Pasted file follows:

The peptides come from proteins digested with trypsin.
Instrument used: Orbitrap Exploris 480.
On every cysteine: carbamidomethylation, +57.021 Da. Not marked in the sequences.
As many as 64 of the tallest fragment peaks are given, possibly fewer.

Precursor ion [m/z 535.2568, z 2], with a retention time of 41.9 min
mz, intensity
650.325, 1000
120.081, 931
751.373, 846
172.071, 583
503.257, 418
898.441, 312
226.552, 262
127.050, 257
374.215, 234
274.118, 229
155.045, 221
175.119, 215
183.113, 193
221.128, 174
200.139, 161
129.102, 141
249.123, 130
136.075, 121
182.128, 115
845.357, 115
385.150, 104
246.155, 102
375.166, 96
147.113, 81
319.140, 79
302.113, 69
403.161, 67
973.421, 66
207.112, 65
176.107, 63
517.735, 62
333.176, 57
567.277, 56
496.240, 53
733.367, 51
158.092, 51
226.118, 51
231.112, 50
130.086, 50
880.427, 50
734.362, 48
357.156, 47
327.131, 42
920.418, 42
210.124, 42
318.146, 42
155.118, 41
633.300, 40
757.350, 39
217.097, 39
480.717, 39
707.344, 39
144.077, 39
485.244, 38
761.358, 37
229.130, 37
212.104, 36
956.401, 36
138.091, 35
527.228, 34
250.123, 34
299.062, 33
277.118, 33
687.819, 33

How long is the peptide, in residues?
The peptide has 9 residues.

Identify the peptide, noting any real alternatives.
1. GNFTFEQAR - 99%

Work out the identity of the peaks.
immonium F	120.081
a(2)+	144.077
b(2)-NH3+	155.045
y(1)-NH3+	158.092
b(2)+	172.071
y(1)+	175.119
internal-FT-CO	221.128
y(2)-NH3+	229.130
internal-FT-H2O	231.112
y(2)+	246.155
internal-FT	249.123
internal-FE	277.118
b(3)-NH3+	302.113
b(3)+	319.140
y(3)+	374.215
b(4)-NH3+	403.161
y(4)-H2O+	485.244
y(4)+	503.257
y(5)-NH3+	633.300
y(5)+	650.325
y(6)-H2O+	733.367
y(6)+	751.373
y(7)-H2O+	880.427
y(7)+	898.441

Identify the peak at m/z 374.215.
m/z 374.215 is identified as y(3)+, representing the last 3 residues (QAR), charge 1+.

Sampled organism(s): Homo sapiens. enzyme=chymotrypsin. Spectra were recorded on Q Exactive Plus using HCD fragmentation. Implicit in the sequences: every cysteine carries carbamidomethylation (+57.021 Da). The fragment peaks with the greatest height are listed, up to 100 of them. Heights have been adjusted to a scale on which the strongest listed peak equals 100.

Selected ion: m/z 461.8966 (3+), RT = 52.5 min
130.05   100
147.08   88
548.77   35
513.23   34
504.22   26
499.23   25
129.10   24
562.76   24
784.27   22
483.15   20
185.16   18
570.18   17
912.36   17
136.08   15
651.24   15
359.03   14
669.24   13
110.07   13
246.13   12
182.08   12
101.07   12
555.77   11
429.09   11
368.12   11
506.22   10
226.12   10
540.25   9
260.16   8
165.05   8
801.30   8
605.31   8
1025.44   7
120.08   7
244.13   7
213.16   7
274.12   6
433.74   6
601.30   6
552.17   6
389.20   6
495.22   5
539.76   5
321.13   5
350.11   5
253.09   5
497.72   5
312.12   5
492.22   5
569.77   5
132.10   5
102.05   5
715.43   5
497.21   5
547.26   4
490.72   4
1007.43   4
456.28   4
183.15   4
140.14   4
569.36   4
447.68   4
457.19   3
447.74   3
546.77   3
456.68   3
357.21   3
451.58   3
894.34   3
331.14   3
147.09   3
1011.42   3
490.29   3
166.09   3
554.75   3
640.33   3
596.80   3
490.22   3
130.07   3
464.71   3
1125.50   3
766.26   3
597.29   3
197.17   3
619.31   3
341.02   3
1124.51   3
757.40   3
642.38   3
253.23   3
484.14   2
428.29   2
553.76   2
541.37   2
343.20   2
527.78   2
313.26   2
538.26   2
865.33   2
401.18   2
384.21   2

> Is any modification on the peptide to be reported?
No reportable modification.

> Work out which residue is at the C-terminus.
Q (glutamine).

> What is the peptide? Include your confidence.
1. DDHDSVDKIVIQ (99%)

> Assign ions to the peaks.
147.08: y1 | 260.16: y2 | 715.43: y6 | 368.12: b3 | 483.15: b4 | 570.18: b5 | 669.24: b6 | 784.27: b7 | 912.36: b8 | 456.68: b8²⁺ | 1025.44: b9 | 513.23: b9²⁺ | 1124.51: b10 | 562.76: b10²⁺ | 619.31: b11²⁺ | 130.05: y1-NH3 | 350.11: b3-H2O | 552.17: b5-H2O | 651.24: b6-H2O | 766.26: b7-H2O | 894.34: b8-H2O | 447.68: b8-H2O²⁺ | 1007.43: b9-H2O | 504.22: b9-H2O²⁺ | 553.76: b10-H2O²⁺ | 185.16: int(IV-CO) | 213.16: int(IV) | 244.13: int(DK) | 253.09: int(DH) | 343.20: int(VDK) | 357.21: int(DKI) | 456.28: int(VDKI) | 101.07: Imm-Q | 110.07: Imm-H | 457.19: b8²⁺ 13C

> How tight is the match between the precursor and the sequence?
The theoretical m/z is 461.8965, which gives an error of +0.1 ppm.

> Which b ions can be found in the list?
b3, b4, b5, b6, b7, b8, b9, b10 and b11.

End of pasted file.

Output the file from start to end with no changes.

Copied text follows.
The peptides come from proteins digested with trypsin.
Instrument used: Orbitrap Exploris 480.
On every cysteine: carbamidomethylation, +57.021 Da. Not marked in the sequences.
As many as 64 of the tallest fragment peaks are given, possibly fewer.

Precursor ion [m/z 535.2568, z 2], with a retention time of 41.9 min
mz, intensity
650.325, 1000
120.081, 931
751.373, 846
172.071, 583
503.257, 418
898.441, 312
226.552, 262
127.050, 257
374.215, 234
274.118, 229
155.045, 221
175.119, 215
183.113, 193
221.128, 174
200.139, 161
129.102, 141
249.123, 130
136.075, 121
182.128, 115
845.357, 115
385.150, 104
246.155, 102
375.166, 96
147.113, 81
319.140, 79
302.113, 69
403.161, 67
973.421, 66
207.112, 65
176.107, 63
517.735, 62
333.176, 57
567.277, 56
496.240, 53
733.367, 51
158.092, 51
226.118, 51
231.112, 50
130.086, 50
880.427, 50
734.362, 48
357.156, 47
327.131, 42
920.418, 42
210.124, 42
318.146, 42
155.118, 41
633.300, 40
757.350, 39
217.097, 39
480.717, 39
707.344, 39
144.077, 39
485.244, 38
761.358, 37
229.130, 37
212.104, 36
956.401, 36
138.091, 35
527.228, 34
250.123, 34
299.062, 33
277.118, 33
687.819, 33

How long is the peptide, in residues?
The peptide has 9 residues.

Identify the peptide, noting any real alternatives.
1. GNFTFEQAR - 99%

Work out the identity of the peaks.
immonium F	120.081
a(2)+	144.077
b(2)-NH3+	155.045
y(1)-NH3+	158.092
b(2)+	172.071
y(1)+	175.119
internal-FT-CO	221.128
y(2)-NH3+	229.130
internal-FT-H2O	231.112
y(2)+	246.155
internal-FT	249.123
internal-FE	277.118
b(3)-NH3+	302.113
b(3)+	319.140
y(3)+	374.215
b(4)-NH3+	403.161
y(4)-H2O+	485.244
y(4)+	503.257
y(5)-NH3+	633.300
y(5)+	650.325
y(6)-H2O+	733.367
y(6)+	751.373
y(7)-H2O+	880.427
y(7)+	898.441

Identify the peak at m/z 374.215.
m/z 374.215 is identified as y(3)+, representing the last 3 residues (QAR), charge 1+.

Sampled organism(s): Homo sapiens. enzyme=chymotrypsin. Spectra were recorded on Q Exactive Plus using HCD fragmentation. Implicit in the sequences: every cysteine carries carbamidomethylation (+57.021 Da). The fragment peaks with the greatest height are listed, up to 100 of them. Heights have been adjusted to a scale on which the strongest listed peak equals 100.

Selected ion: m/z 461.8966 (3+), RT = 52.5 min
130.05   100
147.08   88
548.77   35
513.23   34
504.22   26
499.23   25
129.10   24
562.76   24
784.27   22
483.15   20
185.16   18
570.18   17
912.36   17
136.08   15
651.24   15
359.03   14
669.24   13
110.07   13
246.13   12
182.08   12
101.07   12
555.77   11
429.09   11
368.12   11
506.22   10
226.12   10
540.25   9
260.16   8
165.05   8
801.30   8
605.31   8
1025.44   7
120.08   7
244.13   7
213.16   7
274.12   6
433.74   6
601.30   6
552.17   6
389.20   6
495.22   5
539.76   5
321.13   5
350.11   5
253.09   5
497.72   5
312.12   5
492.22   5
569.77   5
132.10   5
102.05   5
715.43   5
497.21   5
547.26   4
490.72   4
1007.43   4
456.28   4
183.15   4
140.14   4
569.36   4
447.68   4
457.19   3
447.74   3
546.77   3
456.68   3
357.21   3
451.58   3
894.34   3
331.14   3
147.09   3
1011.42   3
490.29   3
166.09   3
554.75   3
640.33   3
596.80   3
490.22   3
130.07   3
464.71   3
1125.50   3
766.26   3
597.29   3
197.17   3
619.31   3
341.02   3
1124.51   3
757.40   3
642.38   3
253.23   3
484.14   2
428.29   2
553.76   2
541.37   2
343.20   2
527.78   2
313.26   2
538.26   2
865.33   2
401.18   2
384.21   2

> Is any modification on the peptide to be reported?
No reportable modification.

> Work out which residue is at the C-terminus.
Q (glutamine).

> What is the peptide? Include your confidence.
1. DDHDSVDKIVIQ (99%)

> Assign ions to the peaks.
147.08: y1 | 260.16: y2 | 715.43: y6 | 368.12: b3 | 483.15: b4 | 570.18: b5 | 669.24: b6 | 784.27: b7 | 912.36: b8 | 456.68: b8²⁺ | 1025.44: b9 | 513.23: b9²⁺ | 1124.51: b10 | 562.76: b10²⁺ | 619.31: b11²⁺ | 130.05: y1-NH3 | 350.11: b3-H2O | 552.17: b5-H2O | 651.24: b6-H2O | 766.26: b7-H2O | 894.34: b8-H2O | 447.68: b8-H2O²⁺ | 1007.43: b9-H2O | 504.22: b9-H2O²⁺ | 553.76: b10-H2O²⁺ | 185.16: int(IV-CO) | 213.16: int(IV) | 244.13: int(DK) | 253.09: int(DH) | 343.20: int(VDK) | 357.21: int(DKI) | 456.28: int(VDKI) | 101.07: Imm-Q | 110.07: Imm-H | 457.19: b8²⁺ 13C

> How tight is the match between the precursor and the sequence?
The theoretical m/z is 461.8965, which gives an error of +0.1 ppm.

> Which b ions can be found in the list?
b3, b4, b5, b6, b7, b8, b9, b10 and b11.